Every day seems to bring a new economic horror story from Europe. But not this day, not on the Deep End anyway. Just for once, we’re going to focus on the upside – in particular, the good news story that is Poland.
This comes courtesy of a wide-ranging and ever-so-slightly envious piece on Spiegel Online:
- "Things have been steadily improving in Poland for more than two decades. And even with other European economies stagnating, the Polish boom continues unabated. In 2009, a year of crisis, when the German, Italian and British economies each shrank by about 5 percent, Poland was the only country on the continent to experience economic growth (1.7 percent). By 2011, the Polish economy was already growing by an impressive 4.4 percent. The country's successes are on full display throughout Poland. The once-backward agricultural country has become a giant construction site, where cranes dot the skylines of major cities and some already boast high-tech paradises. No matter who wins the European Championship, if growth trends in the last decades are any indicator, the Poles are already Europe's champions."
If this article has a fault it is in continually emphasising just how close to the European mainstream the Poles have become. Poland is, of course, better off closer to Brussels than to Moscow – but the things that really explain the country’s success owe little to either the European or Russian ways of doing things:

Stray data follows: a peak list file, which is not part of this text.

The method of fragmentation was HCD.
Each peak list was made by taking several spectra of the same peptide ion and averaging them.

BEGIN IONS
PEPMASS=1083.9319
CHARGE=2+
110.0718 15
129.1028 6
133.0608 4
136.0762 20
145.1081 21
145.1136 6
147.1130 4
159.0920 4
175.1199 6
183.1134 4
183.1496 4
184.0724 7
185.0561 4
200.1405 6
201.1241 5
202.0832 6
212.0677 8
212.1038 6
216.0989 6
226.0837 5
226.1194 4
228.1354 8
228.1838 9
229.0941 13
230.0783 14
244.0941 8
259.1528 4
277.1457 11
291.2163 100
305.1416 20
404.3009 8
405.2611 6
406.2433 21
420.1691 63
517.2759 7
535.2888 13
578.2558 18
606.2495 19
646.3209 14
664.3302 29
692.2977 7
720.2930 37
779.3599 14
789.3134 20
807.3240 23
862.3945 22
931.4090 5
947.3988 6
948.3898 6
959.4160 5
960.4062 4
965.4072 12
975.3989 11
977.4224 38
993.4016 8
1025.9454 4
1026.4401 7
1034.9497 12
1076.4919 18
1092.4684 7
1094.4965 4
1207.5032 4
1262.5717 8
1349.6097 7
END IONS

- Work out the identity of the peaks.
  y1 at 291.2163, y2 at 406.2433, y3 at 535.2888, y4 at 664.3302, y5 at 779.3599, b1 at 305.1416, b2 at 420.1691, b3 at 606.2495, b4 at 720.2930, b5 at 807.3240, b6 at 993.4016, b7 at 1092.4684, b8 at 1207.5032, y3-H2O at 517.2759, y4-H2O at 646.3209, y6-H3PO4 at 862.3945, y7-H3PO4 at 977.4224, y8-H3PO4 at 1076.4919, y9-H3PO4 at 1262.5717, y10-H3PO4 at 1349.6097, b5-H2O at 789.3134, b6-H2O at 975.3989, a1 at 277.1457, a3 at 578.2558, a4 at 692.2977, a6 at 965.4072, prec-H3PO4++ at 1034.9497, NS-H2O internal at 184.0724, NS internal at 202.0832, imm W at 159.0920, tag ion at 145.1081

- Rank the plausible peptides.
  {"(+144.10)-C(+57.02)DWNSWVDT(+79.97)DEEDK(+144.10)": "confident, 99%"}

- "…ever since liberal conservative Prime Minister Donald Tusk and Foreign Minister Radoslaw Sikorski came into power in 2007, and then, in 2011, became the first administration since the fall of communism to be democratically reelected, Warsaw has been seen as a role model. It has long since incorporated a debt limit into its budget, and it signed the fiscal pact without further ado."
So, yes, Poland signed the fiscal pact – but, in a provocative departure from standard practice, it has stuck to sensible budgetary limits and hasn't fiddled the figures.
Oh, and one more thing:
- "Statistics show that hardly anyone in Europe works as much per year as the Poles, and that they are also happier on average than other Europeans."